The hospitals allege that DOBI should have considered the public interest, since the tiered network endangers the hospitals and interferes with the continuity of care. Haas, again citing the 1997 Health Care Quality Act, replied that DOBI has no legislative mandate. “There is no provision in any of the governing statues that requires the department to make a specific finding that … is in the public interest before it can be approved. That having been said, we recognize that the public interest is an added dimension in every administrative proceeding … and, in a sense, the public is an omnipresent party. However, the public interest is plainly served when an administrative agency follows the governing statues and regulations.”
“In their oral argument to the Appellate Division today, Horizon once again sought to block the public disclosure of critical information regarding its controversial OMNIA plan,” he said. “In two separate lawsuits, Judge Frank Ciuffani and Judge Robert Contillo have ordered the confidential disclosure of the McKinsey report and its Agreements with its Alliance Partners.
“These documents concern how the Alliance Partners and Tier 1 hospitals were selected and evaluated, and what is expected of Alliance Partners. Horizon has refused to turn over that information, instead relying on legal tactics to block any discovery of the report and other documents.”
An opinion on this matter is pending. But the same hospitals involved in the Bergen County case are also involved, along with five more, in the case against DOBI.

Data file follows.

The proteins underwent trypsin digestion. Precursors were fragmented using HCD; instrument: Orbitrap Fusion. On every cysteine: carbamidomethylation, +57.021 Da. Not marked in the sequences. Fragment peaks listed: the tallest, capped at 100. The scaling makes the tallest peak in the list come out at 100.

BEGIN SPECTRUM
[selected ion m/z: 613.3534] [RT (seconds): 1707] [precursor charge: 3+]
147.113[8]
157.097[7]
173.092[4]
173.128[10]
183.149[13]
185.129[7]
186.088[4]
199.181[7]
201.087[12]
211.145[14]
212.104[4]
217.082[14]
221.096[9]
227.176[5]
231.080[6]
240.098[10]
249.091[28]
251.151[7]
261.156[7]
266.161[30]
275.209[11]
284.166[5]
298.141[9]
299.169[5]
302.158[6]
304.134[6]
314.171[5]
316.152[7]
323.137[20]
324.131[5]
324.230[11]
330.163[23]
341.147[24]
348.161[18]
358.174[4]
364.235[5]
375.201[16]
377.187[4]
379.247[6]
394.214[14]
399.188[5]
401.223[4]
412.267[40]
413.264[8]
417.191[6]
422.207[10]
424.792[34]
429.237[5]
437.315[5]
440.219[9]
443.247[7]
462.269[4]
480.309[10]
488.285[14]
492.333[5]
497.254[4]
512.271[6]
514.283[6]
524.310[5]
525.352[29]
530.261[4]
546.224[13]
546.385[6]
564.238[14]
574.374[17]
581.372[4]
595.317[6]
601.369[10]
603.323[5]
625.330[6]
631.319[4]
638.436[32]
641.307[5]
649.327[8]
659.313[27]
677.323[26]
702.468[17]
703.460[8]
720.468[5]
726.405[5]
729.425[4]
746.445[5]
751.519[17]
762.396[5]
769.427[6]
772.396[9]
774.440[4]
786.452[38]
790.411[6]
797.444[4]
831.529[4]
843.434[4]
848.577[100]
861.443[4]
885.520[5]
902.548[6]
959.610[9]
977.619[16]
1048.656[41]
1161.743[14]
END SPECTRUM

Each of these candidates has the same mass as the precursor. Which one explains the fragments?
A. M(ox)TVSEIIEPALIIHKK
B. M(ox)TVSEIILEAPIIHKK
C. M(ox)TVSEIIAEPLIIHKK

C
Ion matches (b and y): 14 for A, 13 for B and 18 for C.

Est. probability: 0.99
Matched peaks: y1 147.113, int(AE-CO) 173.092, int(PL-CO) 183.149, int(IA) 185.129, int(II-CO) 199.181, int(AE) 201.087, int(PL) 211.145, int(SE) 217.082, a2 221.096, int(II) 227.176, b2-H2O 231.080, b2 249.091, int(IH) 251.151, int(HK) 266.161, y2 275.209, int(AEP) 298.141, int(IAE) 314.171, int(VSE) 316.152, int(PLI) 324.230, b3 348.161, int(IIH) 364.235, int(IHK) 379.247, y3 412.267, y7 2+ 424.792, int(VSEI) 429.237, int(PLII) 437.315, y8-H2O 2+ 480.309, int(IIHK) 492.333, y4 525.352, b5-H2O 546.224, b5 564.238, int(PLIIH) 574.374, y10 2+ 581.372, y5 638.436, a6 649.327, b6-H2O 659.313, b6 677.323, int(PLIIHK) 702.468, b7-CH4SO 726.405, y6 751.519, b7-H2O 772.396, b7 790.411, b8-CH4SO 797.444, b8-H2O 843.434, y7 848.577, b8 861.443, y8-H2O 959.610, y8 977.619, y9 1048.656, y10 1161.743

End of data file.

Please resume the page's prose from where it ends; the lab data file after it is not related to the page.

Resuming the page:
In siding with DOBI, Haas cited a 1997 law that allows for provider-insurer relationships under “explicit standards, to furnish a comprehensive set of health care services and financial incentives for covered persons to use the participating providers and procedures provided for in the plan.”
Haas said Horizon’s plan falls within this definition.
The OMNIA tiered plan splits almost all of New Jersey’s hospitals and health systems into two tiers, with many of the urban safety net hospitals and Catholic hospitals left out of the top tier.
The lawsuit against DOBI was one of four related to the OMNIA product and was brought on by 11 hospital systems. Since then, St. Luke’s Warren Hospital, in Phillipsburg, dropped out of the suit.
The hospitals argued that DOBI ignored lack of compliance by the OMNIA product and acted “arbitrarily, capriciously and unreasonably.”
Haas’s opinion says that, ultimately, DOBI can be its own judge on the rules and regulations and should be able to make the decision.
“Established precedents guide our task on appeal. Our scope of review of an administrative agency’s final determination is limited,” Haas wrote in the appeal, citing a previous case involving DOBI.
“Moreover, an agency’s interpretation of its own rule is owed considerable deference because the agency that drafted and promulgated the rule should know the meaning of that rule.”
After the hearing last Wednesday, the day after the DOBI opinion, Horizon said if the judges approved a demand for the McKinsey report, it would set a precedent. Not only does the report contain sensitive information about competing hospitals with those suing, but also sensitive information that Horizon’s competitors would have access to if revealed.
“No other carrier has disclosed the criteria they used to create their tiered networks, only Horizon has,” according to a statement from Horizon. “While some hospitals continue to defend the status quo and are content to be part of the problem, Horizon is committed to being part of the solution.”